In the course of a review of Scott Ryan's book on Rand, Greg Nyquist makes an interesting suggestion that Rand's view of "the problems of universals" may have originated with Richard Weaver. I quote in part:
Rand's decision to regard the problem of universals as central to philosophy and Western Civilizations remains, even at this late date, twenty years after her death, a bit of mystery. Given that she had no clear understanding of its historical background, it is odd that she should have considered it the main source of modernity's problems. Where did she ever come up with such a notion?
My guess is that she got it, second or third hand, from Richard Weaver, the great conservative philosopher and literary critic. In 1948, Weaver published what is still probably the most important contribution to conservative philosophy in America, a slender volume entitled Ideas Have Consequences. In the book, Weaver argues that the "dissolution of the West" is the consequence of "the fateful doctrine of nominalism." "Like MacBeth, Western man made an evil decision, which has become the efficient and final cause of other evil decisions," wrote Weaver. "It occurred in the late fourteenth century, and what the witches said to the protagonist of this drama was that man could realize himself more fully if he would only abandon his belief in the existence of transcendentals. The powers of darkness were working subtly, as always, and they couched this proposition in the seemingly innocent form of an attack upon universals. The defeat of logical realism in the great medieval debate was the crucial event in the history of Western culture; from this flowed those acts which issue now in modern decadence." [2-3]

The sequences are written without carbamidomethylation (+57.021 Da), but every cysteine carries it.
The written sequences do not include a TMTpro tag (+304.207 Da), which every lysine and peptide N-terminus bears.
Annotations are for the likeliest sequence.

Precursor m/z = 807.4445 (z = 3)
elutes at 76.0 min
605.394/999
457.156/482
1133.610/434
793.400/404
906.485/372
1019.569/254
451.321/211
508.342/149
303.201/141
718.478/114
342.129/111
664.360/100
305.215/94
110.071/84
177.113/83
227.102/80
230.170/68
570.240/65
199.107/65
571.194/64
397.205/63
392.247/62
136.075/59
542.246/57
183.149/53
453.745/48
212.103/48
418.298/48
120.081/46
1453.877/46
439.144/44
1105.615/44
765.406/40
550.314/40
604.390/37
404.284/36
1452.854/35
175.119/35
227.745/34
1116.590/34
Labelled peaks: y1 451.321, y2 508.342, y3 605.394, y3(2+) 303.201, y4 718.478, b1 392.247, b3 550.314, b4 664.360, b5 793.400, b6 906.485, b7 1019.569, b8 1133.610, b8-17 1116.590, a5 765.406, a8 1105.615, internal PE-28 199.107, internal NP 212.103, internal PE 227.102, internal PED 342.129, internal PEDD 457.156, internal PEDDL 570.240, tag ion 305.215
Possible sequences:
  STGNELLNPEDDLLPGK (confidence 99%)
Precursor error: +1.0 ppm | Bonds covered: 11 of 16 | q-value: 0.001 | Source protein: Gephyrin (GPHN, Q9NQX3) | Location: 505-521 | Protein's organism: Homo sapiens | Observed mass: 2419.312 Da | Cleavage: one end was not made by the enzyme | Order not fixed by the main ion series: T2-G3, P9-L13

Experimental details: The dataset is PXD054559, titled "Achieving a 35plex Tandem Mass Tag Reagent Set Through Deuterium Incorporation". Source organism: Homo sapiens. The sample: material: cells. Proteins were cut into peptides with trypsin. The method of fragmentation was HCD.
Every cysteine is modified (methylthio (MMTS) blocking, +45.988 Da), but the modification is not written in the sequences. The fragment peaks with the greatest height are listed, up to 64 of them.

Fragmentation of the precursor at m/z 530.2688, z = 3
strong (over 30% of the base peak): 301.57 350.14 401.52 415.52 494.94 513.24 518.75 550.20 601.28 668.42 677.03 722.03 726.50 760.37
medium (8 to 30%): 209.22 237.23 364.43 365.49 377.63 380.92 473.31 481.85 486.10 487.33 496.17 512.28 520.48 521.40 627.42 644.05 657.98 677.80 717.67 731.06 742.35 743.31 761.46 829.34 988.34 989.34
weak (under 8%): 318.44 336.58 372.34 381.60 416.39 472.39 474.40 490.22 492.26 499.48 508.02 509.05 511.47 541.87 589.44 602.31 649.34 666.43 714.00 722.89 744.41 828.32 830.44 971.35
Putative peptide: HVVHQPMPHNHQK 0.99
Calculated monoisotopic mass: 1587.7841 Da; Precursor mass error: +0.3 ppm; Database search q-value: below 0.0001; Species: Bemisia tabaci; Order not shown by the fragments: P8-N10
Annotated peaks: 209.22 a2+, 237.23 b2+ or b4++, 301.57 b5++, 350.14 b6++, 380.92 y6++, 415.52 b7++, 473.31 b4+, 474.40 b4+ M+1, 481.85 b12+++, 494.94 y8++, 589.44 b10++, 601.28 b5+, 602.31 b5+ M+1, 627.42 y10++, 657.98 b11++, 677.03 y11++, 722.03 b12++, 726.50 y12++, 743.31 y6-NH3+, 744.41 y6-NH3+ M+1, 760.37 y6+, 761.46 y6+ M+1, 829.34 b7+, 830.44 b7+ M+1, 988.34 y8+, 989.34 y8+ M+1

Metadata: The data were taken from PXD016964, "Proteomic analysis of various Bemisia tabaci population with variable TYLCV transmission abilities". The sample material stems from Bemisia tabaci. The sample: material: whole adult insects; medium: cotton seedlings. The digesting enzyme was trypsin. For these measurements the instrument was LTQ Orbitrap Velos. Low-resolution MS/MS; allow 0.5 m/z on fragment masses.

Weaver regarded William of Occam as the prime culprit in the nefarious attack on universals. "It was William of Occam who propounded the fateful doctrine of nominalism, which denies that universals have a real existence. . . . The practical result of nominalist philosophy is to banish the reality which is perceived by the intellect and to posit as reality that which is perceived by the senses. With this change in the affirmation of what is real, the whole orientation of culture takes a turn, and we are on the road to modern empiricism." 
In the late forties and early fifties, Rand still traveled in conservative circles. She probably heard about Weaver's book from her conservative acquaintances; and although she would have violently disagreed with Weaver's platonist interpretation of the issue, the suggestion that the crisis of the West stemmed from the old scholastic controversy between those who regarded universals as "real" and those who did not appears to have borne fruit in Rand's own philosophy.